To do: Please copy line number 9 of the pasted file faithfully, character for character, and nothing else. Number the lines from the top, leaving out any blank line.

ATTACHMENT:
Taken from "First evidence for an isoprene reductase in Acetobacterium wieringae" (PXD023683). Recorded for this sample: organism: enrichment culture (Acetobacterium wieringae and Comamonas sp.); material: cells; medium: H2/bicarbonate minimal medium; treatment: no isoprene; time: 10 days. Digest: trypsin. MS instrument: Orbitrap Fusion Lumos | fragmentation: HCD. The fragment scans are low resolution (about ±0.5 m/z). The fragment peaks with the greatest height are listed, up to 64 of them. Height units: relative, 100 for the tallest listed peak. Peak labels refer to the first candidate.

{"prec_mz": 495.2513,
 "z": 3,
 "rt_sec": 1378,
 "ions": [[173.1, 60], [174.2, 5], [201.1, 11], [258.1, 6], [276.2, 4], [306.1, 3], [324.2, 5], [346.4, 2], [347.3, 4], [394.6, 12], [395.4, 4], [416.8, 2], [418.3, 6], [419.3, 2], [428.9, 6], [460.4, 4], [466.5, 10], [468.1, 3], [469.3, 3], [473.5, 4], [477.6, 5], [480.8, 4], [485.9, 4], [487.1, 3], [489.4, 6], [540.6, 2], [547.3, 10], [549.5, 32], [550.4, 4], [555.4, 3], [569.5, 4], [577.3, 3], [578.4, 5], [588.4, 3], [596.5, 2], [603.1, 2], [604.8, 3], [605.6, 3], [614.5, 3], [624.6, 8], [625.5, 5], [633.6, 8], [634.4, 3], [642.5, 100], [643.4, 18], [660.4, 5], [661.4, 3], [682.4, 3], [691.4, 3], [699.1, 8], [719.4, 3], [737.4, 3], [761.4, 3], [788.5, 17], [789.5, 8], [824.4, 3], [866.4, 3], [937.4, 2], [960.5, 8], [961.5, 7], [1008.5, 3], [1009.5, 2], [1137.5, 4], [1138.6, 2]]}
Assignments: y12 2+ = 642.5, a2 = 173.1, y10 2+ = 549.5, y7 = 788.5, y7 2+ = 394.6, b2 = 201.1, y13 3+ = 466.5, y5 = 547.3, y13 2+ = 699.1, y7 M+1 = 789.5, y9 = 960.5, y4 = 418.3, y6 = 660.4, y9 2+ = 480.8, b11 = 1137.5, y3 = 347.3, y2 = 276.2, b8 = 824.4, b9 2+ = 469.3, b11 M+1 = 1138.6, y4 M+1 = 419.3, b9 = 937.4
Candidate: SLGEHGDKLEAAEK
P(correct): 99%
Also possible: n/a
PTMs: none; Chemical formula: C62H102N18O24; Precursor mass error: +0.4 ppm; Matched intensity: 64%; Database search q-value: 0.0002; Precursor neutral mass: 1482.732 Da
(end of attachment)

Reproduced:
Also possible: n/a